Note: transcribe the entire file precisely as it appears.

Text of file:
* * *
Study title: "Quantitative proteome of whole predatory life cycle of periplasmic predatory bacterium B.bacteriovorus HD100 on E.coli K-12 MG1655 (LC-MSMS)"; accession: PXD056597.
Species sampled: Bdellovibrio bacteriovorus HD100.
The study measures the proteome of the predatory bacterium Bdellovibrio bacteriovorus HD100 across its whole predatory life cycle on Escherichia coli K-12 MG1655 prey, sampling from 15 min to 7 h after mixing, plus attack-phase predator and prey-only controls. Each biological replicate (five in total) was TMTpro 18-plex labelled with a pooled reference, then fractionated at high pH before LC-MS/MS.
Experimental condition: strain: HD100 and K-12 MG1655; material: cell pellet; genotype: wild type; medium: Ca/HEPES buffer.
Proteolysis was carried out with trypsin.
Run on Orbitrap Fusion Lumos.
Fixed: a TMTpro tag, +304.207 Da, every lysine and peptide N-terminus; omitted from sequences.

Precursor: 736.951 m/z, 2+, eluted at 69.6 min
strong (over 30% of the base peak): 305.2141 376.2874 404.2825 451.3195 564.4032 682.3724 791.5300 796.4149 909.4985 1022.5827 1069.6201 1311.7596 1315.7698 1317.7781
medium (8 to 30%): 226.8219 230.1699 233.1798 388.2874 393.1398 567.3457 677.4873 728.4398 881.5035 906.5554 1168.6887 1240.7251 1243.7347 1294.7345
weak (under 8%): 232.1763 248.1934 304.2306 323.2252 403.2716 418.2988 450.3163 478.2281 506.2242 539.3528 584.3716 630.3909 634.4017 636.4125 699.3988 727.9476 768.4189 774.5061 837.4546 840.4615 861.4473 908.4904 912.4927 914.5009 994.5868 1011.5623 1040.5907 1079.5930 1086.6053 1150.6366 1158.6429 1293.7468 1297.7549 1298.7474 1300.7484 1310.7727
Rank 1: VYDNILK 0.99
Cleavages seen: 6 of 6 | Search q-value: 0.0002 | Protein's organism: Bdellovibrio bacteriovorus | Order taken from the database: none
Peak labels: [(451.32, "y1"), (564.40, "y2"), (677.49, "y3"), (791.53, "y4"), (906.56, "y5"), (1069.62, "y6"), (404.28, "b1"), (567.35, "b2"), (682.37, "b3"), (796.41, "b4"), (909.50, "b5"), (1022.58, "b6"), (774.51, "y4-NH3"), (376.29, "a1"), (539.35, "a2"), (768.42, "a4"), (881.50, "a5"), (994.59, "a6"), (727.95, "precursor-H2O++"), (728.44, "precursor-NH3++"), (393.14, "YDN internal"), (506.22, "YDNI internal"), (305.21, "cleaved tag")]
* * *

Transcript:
Study title: "Quantitative proteome of whole predatory life cycle of periplasmic predatory bacterium B.bacteriovorus HD100 on E.coli K-12 MG1655 (LC-MSMS)"; accession: PXD056597.
Species sampled: Bdellovibrio bacteriovorus HD100.
The study measures the proteome of the predatory bacterium Bdellovibrio bacteriovorus HD100 across its whole predatory life cycle on Escherichia coli K-12 MG1655 prey, sampling from 15 min to 7 h after mixing, plus attack-phase predator and prey-only controls. Each biological replicate (five in total) was TMTpro 18-plex labelled with a pooled reference, then fractionated at high pH before LC-MS/MS.
Experimental condition: strain: HD100 and K-12 MG1655; material: cell pellet; genotype: wild type; medium: Ca/HEPES buffer.
Proteolysis was carried out with trypsin.
Run on Orbitrap Fusion Lumos.
Fixed: a TMTpro tag, +304.207 Da, every lysine and peptide N-terminus; omitted from sequences.

Precursor: 736.951 m/z, 2+, eluted at 69.6 min
strong (over 30% of the base peak): 305.2141 376.2874 404.2825 451.3195 564.4032 682.3724 791.5300 796.4149 909.4985 1022.5827 1069.6201 1311.7596 1315.7698 1317.7781
medium (8 to 30%): 226.8219 230.1699 233.1798 388.2874 393.1398 567.3457 677.4873 728.4398 881.5035 906.5554 1168.6887 1240.7251 1243.7347 1294.7345
weak (under 8%): 232.1763 248.1934 304.2306 323.2252 403.2716 418.2988 450.3163 478.2281 506.2242 539.3528 584.3716 630.3909 634.4017 636.4125 699.3988 727.9476 768.4189 774.5061 837.4546 840.4615 861.4473 908.4904 912.4927 914.5009 994.5868 1011.5623 1040.5907 1079.5930 1086.6053 1150.6366 1158.6429 1293.7468 1297.7549 1298.7474 1300.7484 1310.7727
Rank 1: VYDNILK 0.99
Cleavages seen: 6 of 6 | Search q-value: 0.0002 | Protein's organism: Bdellovibrio bacteriovorus | Order taken from the database: none
Peak labels: [(451.32, "y1"), (564.40, "y2"), (677.49, "y3"), (791.53, "y4"), (906.56, "y5"), (1069.62, "y6"), (404.28, "b1"), (567.35, "b2"), (682.37, "b3"), (796.41, "b4"), (909.50, "b5"), (1022.58, "b6"), (774.51, "y4-NH3"), (376.29, "a1"), (539.35, "a2"), (768.42, "a4"), (881.50, "a5"), (994.59, "a6"), (727.95, "precursor-H2O++"), (728.44, "precursor-NH3++"), (393.14, "YDN internal"), (506.22, "YDNI internal"), (305.21, "cleaved tag")]